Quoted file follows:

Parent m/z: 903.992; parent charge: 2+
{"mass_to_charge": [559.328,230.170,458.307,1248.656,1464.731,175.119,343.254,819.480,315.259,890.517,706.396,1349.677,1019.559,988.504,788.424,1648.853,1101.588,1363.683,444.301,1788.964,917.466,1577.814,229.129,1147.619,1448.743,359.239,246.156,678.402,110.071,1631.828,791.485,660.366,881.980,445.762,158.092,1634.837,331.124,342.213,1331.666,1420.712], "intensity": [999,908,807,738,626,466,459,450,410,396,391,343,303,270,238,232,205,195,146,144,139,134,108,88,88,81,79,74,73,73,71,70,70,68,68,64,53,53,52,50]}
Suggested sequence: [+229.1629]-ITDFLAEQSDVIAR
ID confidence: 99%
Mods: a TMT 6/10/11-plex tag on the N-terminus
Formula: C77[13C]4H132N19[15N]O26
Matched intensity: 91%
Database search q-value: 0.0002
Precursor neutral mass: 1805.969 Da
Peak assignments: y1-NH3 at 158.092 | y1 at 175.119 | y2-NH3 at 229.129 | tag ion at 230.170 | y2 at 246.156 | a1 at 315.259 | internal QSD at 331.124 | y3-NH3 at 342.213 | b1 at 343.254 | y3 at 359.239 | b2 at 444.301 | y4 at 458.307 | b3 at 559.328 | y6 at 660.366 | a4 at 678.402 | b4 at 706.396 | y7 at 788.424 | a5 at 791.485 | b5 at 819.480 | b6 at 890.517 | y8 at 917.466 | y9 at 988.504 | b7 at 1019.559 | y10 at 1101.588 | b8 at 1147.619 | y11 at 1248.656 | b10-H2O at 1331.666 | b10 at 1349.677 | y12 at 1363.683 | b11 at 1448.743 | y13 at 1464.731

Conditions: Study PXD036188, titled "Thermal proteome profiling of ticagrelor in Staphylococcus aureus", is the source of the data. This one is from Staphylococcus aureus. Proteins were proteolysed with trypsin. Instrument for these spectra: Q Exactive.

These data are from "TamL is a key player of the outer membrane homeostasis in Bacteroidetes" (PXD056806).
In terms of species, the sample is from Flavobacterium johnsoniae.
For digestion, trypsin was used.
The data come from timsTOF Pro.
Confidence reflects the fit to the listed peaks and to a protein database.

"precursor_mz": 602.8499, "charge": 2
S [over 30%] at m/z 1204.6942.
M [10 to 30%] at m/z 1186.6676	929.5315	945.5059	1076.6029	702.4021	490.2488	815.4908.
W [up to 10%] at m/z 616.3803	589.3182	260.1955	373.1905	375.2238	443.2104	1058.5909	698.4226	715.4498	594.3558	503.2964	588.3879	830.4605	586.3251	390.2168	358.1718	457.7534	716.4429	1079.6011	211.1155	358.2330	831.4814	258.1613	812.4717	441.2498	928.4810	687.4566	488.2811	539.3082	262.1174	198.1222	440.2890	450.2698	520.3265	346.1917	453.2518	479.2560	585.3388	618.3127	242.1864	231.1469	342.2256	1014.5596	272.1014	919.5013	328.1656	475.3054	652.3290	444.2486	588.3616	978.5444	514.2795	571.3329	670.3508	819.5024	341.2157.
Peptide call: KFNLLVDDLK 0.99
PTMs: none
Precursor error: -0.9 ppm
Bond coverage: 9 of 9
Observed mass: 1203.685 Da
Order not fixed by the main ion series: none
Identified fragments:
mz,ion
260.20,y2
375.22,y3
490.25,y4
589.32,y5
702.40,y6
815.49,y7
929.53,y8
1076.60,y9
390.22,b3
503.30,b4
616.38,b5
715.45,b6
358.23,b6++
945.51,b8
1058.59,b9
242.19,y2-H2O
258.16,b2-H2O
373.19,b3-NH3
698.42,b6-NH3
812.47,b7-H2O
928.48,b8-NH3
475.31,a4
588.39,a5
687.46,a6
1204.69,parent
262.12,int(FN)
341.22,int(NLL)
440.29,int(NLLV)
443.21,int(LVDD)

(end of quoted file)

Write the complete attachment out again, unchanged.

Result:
Parent m/z: 903.992; parent charge: 2+
{"mass_to_charge": [559.328,230.170,458.307,1248.656,1464.731,175.119,343.254,819.480,315.259,890.517,706.396,1349.677,1019.559,988.504,788.424,1648.853,1101.588,1363.683,444.301,1788.964,917.466,1577.814,229.129,1147.619,1448.743,359.239,246.156,678.402,110.071,1631.828,791.485,660.366,881.980,445.762,158.092,1634.837,331.124,342.213,1331.666,1420.712], "intensity": [999,908,807,738,626,466,459,450,410,396,391,343,303,270,238,232,205,195,146,144,139,134,108,88,88,81,79,74,73,73,71,70,70,68,68,64,53,53,52,50]}
Suggested sequence: [+229.1629]-ITDFLAEQSDVIAR
ID confidence: 99%
Mods: a TMT 6/10/11-plex tag on the N-terminus
Formula: C77[13C]4H132N19[15N]O26
Matched intensity: 91%
Database search q-value: 0.0002
Precursor neutral mass: 1805.969 Da
Peak assignments: y1-NH3 at 158.092 | y1 at 175.119 | y2-NH3 at 229.129 | tag ion at 230.170 | y2 at 246.156 | a1 at 315.259 | internal QSD at 331.124 | y3-NH3 at 342.213 | b1 at 343.254 | y3 at 359.239 | b2 at 444.301 | y4 at 458.307 | b3 at 559.328 | y6 at 660.366 | a4 at 678.402 | b4 at 706.396 | y7 at 788.424 | a5 at 791.485 | b5 at 819.480 | b6 at 890.517 | y8 at 917.466 | y9 at 988.504 | b7 at 1019.559 | y10 at 1101.588 | b8 at 1147.619 | y11 at 1248.656 | b10-H2O at 1331.666 | b10 at 1349.677 | y12 at 1363.683 | b11 at 1448.743 | y13 at 1464.731

Conditions: Study PXD036188, titled "Thermal proteome profiling of ticagrelor in Staphylococcus aureus", is the source of the data. This one is from Staphylococcus aureus. Proteins were proteolysed with trypsin. Instrument for these spectra: Q Exactive.

These data are from "TamL is a key player of the outer membrane homeostasis in Bacteroidetes" (PXD056806).
In terms of species, the sample is from Flavobacterium johnsoniae.
For digestion, trypsin was used.
The data come from timsTOF Pro.
Confidence reflects the fit to the listed peaks and to a protein database.

"precursor_mz": 602.8499, "charge": 2
S [over 30%] at m/z 1204.6942.
M [10 to 30%] at m/z 1186.6676	929.5315	945.5059	1076.6029	702.4021	490.2488	815.4908.
W [up to 10%] at m/z 616.3803	589.3182	260.1955	373.1905	375.2238	443.2104	1058.5909	698.4226	715.4498	594.3558	503.2964	588.3879	830.4605	586.3251	390.2168	358.1718	457.7534	716.4429	1079.6011	211.1155	358.2330	831.4814	258.1613	812.4717	441.2498	928.4810	687.4566	488.2811	539.3082	262.1174	198.1222	440.2890	450.2698	520.3265	346.1917	453.2518	479.2560	585.3388	618.3127	242.1864	231.1469	342.2256	1014.5596	272.1014	919.5013	328.1656	475.3054	652.3290	444.2486	588.3616	978.5444	514.2795	571.3329	670.3508	819.5024	341.2157.
Peptide call: KFNLLVDDLK 0.99
PTMs: none
Precursor error: -0.9 ppm
Bond coverage: 9 of 9
Observed mass: 1203.685 Da
Order not fixed by the main ion series: none
Identified fragments:
mz,ion
260.20,y2
375.22,y3
490.25,y4
589.32,y5
702.40,y6
815.49,y7
929.53,y8
1076.60,y9
390.22,b3
503.30,b4
616.38,b5
715.45,b6
358.23,b6++
945.51,b8
1058.59,b9
242.19,y2-H2O
258.16,b2-H2O
373.19,b3-NH3
698.42,b6-NH3
812.47,b7-H2O
928.48,b8-NH3
475.31,a4
588.39,a5
687.46,a6
1204.69,parent
262.12,int(FN)
341.22,int(NLL)
440.29,int(NLLV)
443.21,int(LVDD)